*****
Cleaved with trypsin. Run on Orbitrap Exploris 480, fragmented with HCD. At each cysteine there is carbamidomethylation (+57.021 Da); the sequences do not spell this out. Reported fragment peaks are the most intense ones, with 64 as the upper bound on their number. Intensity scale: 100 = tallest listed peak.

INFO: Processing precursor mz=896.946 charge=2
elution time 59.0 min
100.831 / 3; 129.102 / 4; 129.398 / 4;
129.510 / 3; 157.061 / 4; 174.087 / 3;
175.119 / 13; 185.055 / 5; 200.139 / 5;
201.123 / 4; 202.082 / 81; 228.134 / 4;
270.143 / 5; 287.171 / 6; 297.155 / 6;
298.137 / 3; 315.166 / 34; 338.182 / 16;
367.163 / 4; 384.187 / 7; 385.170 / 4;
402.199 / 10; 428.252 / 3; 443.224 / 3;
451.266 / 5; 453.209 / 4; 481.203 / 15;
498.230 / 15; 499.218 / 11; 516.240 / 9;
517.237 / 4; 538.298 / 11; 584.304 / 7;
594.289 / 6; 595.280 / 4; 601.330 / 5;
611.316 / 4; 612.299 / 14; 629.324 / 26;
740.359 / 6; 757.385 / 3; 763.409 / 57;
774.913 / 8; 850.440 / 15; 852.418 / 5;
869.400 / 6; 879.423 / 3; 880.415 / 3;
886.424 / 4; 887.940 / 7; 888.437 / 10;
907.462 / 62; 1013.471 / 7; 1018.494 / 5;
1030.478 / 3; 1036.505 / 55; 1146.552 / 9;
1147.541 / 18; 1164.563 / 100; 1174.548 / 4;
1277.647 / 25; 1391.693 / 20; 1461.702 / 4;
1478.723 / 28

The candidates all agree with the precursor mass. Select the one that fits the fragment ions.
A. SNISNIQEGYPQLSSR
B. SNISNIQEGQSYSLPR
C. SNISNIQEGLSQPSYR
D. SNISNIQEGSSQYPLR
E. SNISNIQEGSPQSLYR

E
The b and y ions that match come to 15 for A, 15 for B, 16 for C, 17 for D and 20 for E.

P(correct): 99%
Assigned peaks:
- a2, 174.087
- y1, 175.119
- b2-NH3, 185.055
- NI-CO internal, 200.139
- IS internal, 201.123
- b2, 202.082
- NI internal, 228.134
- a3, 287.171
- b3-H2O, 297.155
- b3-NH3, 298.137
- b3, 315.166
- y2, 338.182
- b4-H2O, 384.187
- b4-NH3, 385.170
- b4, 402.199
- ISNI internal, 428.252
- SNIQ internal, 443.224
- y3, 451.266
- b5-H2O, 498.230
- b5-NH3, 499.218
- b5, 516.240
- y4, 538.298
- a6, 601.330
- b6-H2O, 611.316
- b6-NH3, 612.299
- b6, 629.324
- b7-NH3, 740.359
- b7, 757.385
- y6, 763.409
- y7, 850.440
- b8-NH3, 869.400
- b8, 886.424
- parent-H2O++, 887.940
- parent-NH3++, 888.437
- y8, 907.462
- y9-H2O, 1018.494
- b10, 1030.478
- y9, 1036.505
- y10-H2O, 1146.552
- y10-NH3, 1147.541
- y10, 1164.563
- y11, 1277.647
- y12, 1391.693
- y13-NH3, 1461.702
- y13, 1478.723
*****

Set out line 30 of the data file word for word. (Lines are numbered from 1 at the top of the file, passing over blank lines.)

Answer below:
D. SNISNIQEGSSQYPLR